It is very important for non-Muslims not to indulge in coffee-shop talks among themselves without knowing much about the truth of Islam and understanding it. Linking Islam and Muslims to terrorism and violence is islamophobia and it is as bad as terrorism and can disunite the society.

ESSENTIAL READING

“Islam Explained”: The copy on the left was published in 2008 while that on the right is the second edition published last month (July) and those 5 stacked-up copies are the author’s complimentary copies provided by the publisher.

In concluding this blog article, I must say I am happy that the publisher had chosen this book to go into second edition. It simply means that the book makes essential reading for Islamic knowledge – knowledge that is necessary for world peace.

Through this book, readers will be able to better understand and appreciate the truth and expectations of Islam and this understanding and appreciation is important for both Muslims and people of other faiths to come together to build a safer and more harmonious society for everyone.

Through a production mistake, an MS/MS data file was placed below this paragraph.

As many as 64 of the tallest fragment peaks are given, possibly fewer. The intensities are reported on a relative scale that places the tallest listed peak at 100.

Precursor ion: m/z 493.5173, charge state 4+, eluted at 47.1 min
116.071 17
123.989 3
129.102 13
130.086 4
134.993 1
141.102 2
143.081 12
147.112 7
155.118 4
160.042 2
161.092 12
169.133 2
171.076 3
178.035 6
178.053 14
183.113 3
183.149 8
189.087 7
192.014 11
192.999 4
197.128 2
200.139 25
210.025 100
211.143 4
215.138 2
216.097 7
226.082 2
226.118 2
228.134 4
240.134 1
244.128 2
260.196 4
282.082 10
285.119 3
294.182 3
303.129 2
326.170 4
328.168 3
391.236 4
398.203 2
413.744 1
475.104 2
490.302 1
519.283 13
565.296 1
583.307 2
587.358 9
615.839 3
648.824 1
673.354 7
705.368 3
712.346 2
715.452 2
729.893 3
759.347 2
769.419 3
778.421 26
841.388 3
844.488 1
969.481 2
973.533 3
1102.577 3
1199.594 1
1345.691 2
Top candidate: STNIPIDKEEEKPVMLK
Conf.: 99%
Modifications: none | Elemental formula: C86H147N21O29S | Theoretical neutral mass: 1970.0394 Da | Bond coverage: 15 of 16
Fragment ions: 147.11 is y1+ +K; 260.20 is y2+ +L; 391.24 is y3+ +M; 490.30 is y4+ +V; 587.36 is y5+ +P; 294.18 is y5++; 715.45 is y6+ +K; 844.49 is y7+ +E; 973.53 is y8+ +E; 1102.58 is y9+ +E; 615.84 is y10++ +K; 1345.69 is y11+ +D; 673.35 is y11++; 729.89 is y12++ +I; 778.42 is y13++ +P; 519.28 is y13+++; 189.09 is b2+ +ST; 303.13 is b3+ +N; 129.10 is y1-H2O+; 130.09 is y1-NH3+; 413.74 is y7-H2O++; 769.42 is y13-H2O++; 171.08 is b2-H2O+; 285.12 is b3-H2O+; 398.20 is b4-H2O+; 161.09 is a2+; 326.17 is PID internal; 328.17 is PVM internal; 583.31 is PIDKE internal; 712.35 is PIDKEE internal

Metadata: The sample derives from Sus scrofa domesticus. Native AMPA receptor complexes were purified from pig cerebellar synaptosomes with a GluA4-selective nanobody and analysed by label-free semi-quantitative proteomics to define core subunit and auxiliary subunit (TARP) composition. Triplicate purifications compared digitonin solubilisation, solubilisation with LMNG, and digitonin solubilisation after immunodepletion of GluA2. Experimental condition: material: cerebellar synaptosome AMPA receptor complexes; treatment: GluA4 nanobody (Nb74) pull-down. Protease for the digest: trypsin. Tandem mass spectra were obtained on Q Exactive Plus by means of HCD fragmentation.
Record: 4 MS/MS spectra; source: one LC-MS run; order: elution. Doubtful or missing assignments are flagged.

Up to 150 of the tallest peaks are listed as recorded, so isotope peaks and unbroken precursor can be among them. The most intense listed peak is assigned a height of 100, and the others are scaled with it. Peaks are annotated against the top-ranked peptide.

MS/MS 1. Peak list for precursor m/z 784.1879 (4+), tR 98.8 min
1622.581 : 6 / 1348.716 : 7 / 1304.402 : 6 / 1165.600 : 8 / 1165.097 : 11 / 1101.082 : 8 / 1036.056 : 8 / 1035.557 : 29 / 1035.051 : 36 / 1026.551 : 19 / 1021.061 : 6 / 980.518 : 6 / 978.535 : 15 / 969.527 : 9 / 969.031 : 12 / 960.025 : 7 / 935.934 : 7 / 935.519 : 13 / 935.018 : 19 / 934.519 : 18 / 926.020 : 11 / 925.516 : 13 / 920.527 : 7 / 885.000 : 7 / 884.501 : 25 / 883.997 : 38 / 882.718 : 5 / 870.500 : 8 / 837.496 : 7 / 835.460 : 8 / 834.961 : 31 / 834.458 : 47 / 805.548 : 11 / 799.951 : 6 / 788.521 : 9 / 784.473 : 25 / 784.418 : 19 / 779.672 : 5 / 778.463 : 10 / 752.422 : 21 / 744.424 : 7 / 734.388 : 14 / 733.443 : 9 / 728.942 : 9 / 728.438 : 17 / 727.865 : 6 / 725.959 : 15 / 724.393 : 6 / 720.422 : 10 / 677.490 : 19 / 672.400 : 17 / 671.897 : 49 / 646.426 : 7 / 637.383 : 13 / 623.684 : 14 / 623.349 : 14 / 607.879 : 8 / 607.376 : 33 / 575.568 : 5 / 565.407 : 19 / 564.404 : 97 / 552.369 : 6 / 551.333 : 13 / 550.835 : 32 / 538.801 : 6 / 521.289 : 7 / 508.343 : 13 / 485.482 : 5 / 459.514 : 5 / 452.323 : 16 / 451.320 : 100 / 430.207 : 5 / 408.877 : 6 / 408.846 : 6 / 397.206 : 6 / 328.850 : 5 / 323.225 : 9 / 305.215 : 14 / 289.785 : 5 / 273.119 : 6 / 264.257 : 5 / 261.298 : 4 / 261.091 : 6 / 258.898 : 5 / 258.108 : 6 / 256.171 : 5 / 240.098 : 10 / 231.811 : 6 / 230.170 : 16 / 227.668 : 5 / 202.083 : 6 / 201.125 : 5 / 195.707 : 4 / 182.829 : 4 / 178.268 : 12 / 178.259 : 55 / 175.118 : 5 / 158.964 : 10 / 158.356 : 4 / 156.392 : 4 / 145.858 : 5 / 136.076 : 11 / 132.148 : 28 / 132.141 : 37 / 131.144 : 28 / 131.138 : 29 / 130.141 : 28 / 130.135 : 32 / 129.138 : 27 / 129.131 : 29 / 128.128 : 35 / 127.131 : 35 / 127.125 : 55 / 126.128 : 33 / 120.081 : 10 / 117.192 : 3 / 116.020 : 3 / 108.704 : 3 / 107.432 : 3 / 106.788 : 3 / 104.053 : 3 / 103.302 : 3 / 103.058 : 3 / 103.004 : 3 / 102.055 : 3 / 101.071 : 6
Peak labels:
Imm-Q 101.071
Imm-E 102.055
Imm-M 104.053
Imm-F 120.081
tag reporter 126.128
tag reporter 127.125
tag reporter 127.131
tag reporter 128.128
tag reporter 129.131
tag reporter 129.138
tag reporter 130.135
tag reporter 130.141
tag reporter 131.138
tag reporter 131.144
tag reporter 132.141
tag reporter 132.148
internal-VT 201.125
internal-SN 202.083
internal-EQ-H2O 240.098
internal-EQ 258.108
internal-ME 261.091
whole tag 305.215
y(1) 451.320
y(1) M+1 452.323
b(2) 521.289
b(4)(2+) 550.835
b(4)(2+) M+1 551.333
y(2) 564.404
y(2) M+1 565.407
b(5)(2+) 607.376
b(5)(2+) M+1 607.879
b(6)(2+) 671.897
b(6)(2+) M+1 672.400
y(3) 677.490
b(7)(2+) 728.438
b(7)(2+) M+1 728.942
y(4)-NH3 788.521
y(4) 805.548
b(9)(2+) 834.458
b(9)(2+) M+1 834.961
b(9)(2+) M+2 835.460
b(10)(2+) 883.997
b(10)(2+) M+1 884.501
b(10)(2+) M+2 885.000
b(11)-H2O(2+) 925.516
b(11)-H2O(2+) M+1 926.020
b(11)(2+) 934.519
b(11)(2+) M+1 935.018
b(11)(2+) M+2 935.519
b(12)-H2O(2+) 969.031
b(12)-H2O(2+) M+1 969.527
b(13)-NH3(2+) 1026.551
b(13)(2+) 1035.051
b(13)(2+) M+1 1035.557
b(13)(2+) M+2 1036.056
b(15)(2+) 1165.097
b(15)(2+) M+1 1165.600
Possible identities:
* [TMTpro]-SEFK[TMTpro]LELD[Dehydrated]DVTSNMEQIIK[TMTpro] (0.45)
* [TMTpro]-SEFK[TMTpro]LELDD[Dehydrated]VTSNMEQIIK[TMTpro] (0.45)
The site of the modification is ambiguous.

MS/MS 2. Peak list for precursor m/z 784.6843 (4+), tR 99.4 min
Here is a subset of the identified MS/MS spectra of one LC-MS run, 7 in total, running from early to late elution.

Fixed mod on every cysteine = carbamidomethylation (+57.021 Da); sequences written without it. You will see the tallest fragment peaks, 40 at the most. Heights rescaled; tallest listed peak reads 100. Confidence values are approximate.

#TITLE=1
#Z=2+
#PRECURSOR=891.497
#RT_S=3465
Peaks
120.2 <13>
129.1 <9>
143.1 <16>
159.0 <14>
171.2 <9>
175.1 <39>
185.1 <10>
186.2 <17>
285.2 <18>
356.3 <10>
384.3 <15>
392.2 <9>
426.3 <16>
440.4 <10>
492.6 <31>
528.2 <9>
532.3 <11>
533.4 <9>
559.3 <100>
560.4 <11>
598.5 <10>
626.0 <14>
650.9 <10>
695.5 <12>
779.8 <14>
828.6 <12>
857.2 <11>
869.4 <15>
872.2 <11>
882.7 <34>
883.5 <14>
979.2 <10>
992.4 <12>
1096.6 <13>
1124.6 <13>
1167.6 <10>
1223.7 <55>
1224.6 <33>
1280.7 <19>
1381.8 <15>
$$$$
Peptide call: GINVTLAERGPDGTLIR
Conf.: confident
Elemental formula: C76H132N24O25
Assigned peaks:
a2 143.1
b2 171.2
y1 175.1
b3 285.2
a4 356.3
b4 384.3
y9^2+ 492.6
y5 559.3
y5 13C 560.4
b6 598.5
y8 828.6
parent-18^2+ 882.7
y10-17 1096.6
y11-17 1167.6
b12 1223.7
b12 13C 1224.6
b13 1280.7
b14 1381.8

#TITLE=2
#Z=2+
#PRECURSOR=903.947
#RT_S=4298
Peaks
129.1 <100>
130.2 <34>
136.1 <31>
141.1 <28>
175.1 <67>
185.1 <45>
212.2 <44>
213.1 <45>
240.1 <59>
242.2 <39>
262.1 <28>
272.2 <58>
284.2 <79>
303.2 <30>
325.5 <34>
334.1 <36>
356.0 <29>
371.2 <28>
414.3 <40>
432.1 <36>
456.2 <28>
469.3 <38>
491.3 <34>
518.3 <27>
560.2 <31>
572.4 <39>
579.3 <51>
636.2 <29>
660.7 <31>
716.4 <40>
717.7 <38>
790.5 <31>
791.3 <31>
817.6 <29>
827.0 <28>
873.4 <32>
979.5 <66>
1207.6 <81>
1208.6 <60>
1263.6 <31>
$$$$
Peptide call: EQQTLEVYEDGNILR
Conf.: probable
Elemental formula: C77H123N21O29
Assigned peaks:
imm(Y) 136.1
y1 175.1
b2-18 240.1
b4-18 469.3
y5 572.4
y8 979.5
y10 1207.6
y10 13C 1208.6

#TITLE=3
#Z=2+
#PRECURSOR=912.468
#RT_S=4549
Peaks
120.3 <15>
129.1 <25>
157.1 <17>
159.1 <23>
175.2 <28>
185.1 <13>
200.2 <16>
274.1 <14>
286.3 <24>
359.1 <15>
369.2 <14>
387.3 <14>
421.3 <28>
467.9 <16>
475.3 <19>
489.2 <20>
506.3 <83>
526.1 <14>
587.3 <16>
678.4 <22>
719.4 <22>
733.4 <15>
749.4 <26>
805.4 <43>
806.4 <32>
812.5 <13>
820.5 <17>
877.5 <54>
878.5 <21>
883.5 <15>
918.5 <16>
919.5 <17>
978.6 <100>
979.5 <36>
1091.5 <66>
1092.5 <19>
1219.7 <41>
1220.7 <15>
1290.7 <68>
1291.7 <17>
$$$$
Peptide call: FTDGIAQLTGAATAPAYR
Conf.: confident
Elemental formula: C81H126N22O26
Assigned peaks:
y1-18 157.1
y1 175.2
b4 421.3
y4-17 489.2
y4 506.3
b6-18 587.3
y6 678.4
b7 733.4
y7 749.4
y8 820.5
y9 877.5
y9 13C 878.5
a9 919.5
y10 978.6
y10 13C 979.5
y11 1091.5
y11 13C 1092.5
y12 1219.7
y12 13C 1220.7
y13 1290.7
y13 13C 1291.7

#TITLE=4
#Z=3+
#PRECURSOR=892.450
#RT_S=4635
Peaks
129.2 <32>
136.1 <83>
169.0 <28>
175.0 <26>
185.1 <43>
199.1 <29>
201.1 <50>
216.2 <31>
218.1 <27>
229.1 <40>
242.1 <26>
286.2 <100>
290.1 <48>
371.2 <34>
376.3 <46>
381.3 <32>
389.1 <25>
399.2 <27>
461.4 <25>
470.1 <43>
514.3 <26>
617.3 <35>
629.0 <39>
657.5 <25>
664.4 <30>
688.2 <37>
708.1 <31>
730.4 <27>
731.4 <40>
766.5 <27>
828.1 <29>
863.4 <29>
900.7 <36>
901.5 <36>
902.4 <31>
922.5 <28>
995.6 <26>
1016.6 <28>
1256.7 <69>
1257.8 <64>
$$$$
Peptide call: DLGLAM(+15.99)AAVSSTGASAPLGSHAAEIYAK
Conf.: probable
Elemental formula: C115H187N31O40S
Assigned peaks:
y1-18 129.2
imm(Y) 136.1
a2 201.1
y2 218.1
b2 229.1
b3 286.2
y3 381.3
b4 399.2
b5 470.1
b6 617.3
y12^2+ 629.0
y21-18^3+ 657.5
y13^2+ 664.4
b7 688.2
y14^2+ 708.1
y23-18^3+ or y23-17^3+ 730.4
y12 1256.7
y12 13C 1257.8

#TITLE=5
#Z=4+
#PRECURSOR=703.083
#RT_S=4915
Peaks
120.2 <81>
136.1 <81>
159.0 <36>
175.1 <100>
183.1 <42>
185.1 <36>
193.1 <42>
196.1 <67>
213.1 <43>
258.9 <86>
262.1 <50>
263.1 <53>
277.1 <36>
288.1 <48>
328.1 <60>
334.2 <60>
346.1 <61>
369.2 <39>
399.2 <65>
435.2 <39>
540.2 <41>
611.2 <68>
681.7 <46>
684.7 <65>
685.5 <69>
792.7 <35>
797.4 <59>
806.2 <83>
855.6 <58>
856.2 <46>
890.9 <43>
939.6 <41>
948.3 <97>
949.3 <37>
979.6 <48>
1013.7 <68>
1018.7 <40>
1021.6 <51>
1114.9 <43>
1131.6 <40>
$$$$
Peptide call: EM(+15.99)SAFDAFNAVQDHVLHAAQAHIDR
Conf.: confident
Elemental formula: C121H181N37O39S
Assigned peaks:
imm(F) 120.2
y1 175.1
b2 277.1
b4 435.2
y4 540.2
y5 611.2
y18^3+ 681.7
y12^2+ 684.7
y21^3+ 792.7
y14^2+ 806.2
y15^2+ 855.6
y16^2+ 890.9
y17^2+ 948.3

Shaik Kadir
5 August 2017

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Racial Harmony Day: A day to maintain respect, understanding and friendship

Racial Harmony Day: A day to maintain respect, understanding and friendship

Nur Iffah and her friends Elydia (left) and Li Xin, who are in Nursery 1, passing time a day before while eagerly waiting to participate in the Racial Harmony Day celebration on 21 July 2017 for the first time since they entered school.

Sparkle Tots Preschool in Bedok North celebrated Racial Harmony Day on 21 July (2017) with a number of activities for two hours, from 8:00 – 10:00 am.